It is well known that some P-gp substrates (eg verapamil, quinidine, etc) are also potent P-gp inhibitors (Sadeque et al, 2000). Coadministration of these inhibitors may result in the alteration of the pharmacokinetics of other drugs that are P-gp substrates (Kharasch et al, 2004; Nakagami et al, 2005). Recent studies have demonstrated that RSP increased the intracellular accumulation of P-gp substrates rhodamine123 (Rh123) and calcein-AM in bovine brain microvessel endothelial cells and MDR1 gene transfected MDCK cells, respectively, indicating that RSP is a potential P-gp inhibitor (Mahar Doan et al, 2002; Bachmeier and Miller, 2005). However, the possible effects of RSP on the disposition of coadministered drugs through P-gp inhibition remain unknown. Our recent study indicated that RSP significantly increased brain concentrations of sertraline and its metabolite desmethylsertraline in a mouse model without significantly altering their plasma concentrations at 1 h after i.p. injection (Wang et al, 2006a). Based upon a P-gp ATPase activity assay, we have demonstrated that sertraline and desmethylsertraline have high affinity for P-gp indicating that both compounds are potential P-gp substrates (Wang et al, 2006b). Therefore, the increases of sertraline and desmethylsertraline brain concentrations might be caused by the inhibition of P-gp in BBB by RSP.

In this study, the inhibitory effects of RSP and PALI on P-gp activity were investigated utilizing the P-gp overexpressing cell line LLC-PK1/MDR1. Furthermore, the monolayers of Caco-2 and primary cultured rat brain microvessel endothelial cells (RBMECs) served as small intestine and BBB in vitro models, respectively, to evaluate the possible influence of RSP on the absorption and BBB transport of drugs that are P-gp substrates. This report provides the first data, to our knowledge, documenting the P-gp inhibitory properties of PALI and the potential influence of RSP on the disposition of drugs that are P-gp substrates through P-gp inhibition.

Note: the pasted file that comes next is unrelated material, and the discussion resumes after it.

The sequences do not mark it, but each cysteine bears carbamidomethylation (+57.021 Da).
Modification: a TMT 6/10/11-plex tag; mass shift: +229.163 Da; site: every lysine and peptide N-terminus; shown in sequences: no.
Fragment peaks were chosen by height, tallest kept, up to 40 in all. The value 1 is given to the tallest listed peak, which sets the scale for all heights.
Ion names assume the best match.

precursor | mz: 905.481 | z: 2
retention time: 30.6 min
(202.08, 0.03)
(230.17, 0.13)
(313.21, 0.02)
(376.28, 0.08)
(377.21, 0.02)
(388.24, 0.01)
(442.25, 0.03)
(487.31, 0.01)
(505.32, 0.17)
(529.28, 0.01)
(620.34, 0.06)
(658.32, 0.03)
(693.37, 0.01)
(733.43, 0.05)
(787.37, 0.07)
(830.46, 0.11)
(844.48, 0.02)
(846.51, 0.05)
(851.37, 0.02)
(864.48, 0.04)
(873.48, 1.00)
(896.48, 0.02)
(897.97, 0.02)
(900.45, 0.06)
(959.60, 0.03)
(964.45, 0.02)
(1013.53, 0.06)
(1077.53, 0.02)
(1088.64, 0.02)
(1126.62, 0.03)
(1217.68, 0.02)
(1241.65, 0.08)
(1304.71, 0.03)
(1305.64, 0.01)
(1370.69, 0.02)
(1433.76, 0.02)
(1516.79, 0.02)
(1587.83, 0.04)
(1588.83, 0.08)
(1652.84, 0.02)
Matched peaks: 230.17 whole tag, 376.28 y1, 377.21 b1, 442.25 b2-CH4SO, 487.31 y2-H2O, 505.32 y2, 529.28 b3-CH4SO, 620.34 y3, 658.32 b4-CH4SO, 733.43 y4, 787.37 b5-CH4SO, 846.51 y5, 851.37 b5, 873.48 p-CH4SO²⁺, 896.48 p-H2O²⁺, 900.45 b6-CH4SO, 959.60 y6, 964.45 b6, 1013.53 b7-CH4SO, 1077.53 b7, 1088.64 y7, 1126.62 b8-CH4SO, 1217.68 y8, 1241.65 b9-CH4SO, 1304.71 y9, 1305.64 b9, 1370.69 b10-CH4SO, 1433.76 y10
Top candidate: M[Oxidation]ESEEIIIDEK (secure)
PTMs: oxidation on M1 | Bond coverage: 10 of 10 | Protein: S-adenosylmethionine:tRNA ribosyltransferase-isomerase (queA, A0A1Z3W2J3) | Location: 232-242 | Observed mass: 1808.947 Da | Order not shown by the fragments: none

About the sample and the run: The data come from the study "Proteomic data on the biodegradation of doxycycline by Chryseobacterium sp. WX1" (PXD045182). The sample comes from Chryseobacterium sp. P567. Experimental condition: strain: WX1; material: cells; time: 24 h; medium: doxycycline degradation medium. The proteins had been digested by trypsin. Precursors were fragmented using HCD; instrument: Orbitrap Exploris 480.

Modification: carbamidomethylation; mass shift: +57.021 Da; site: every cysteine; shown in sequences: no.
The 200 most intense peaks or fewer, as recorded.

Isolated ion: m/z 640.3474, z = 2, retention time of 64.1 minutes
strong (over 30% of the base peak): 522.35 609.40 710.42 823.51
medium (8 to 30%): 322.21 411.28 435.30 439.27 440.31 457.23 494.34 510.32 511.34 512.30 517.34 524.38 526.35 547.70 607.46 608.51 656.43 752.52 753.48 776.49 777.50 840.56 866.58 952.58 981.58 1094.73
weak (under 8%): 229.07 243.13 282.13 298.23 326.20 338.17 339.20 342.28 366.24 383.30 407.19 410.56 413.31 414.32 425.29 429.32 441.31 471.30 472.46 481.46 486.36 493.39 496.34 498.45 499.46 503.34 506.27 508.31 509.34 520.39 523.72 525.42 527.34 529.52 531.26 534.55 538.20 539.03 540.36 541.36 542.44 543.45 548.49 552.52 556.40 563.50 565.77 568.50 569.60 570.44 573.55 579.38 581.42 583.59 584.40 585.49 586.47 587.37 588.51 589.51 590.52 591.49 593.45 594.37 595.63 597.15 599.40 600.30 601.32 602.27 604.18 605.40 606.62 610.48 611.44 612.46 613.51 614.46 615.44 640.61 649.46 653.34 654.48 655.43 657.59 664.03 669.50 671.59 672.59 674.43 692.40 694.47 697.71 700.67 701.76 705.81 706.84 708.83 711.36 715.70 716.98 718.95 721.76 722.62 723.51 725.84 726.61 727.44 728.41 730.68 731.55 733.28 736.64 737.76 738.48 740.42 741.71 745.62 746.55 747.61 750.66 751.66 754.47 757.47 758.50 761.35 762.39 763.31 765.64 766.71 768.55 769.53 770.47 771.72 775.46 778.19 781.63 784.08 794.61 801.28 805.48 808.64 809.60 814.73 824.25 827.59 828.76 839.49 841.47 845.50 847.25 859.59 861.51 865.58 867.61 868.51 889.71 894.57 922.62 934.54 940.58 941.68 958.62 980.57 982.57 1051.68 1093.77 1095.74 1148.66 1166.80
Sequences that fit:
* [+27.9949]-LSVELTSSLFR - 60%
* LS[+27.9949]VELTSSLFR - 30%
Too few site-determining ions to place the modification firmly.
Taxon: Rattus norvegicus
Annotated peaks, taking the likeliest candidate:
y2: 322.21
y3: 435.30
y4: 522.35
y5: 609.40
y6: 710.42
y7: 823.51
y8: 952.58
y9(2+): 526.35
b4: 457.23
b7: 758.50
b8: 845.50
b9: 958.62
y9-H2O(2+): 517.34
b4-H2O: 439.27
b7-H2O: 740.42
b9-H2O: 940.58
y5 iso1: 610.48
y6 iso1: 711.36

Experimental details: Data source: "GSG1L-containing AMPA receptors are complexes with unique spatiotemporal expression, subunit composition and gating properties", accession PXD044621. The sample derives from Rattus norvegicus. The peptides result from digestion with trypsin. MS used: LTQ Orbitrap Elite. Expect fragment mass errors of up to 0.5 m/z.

The pig kidney epithelial cell line LLC-PK1 and its P-gp overexpressing mutant LLC-PK1/MDR1 cells were generously provided by Dr Kari Kivistö (Dr Margarete Fischer-Bosch Institute of Clinical Pharmacology, Stuttgart, Germany). The human colon adenocarcinoma cell line Caco-2 at passage 17 was purchased from American Type Culture Collection (Manassas, VA) and was used for experiments from passages 35 to 45. Fetal bovine serum and Dulbecco's modified Eagle's medium (DMEM) containing 4500 mg/l glucose, 4 mM L-glutamine, and sodium pyruvate were purchased from Hyclone Co. (Logan, UT). Collagenase II was obtained from Worthington Biochemical Co. (Lakewood, NJ) and dispase from BD Bioscience (Bedford, MA). MEM nonessential amino acid solution was obtained from Stemcell Technologies Inc. (Vancouver, British Columbia, Canada) whereas trypsin, Dulbecco's phosphate-buffered saline (DPBS), penicillin, and streptomycin were all purchased from Mediatech Inc. (Herndon, VA). Doxorubicin (DOX) and Rh123 were obtained from Sigma Co. (St Louis, MO). RSP and PALI were donated by Janssen Pharmaceutics (Titusville, NJ). Valspodar (PSC833) was a gift from Novartis Pharmaceuticals (Basel, Switzerland). All other drugs and reagents were of analytical grade and commercially available.

Cell Cultures

LLC-PK1, LLC-PK1/MDR1, and Caco-2 cells

LLC-PK1 and Caco-2 cells were cultured at 37°C in DMEM supplemented with 10% fetal bovine serum, 1% MEM nonessential amino acids, 100 U/ml penicillin, and 100 μg/ml streptomycin in an atmosphere of 5% CO2 and 95% relative humidity. LLC-PK1/MDR1 cells were cultured under the same conditions with the exception of the addition of 640 nM of vincristine which was added to the culture medium to maintain P-gp expression (Smit et al, 1998).

For Rh123 and DOX intracellular accumulation experiments, cells were seeded at a density of 1 × 105 cells/ml/well in 24-well plates. Culture medium was replaced every 2 days until cells reached confluence.

For transport experiments, Caco-2 cells were seeded onto polyester membrane filters (0.4 μm pores, 4.7 cm2 growth area, Corning Inc., Corning, NY) of Transwell inserts at a density of 1 × 105 cells/cm2. Culture medium was likewise changed every 2 days. Transepithelial electric resistance (TEER) of RBMECs monolayers was monitored before transport studies using an EVOMeter fitted with chopstick electrodes (World Precision Instruments, Sarasota, FL), and the monolayers with TEER of greater than 500 Ω cm2 were utilized for the transport studies.

Primary culture of rat brain microvessel endothelial cells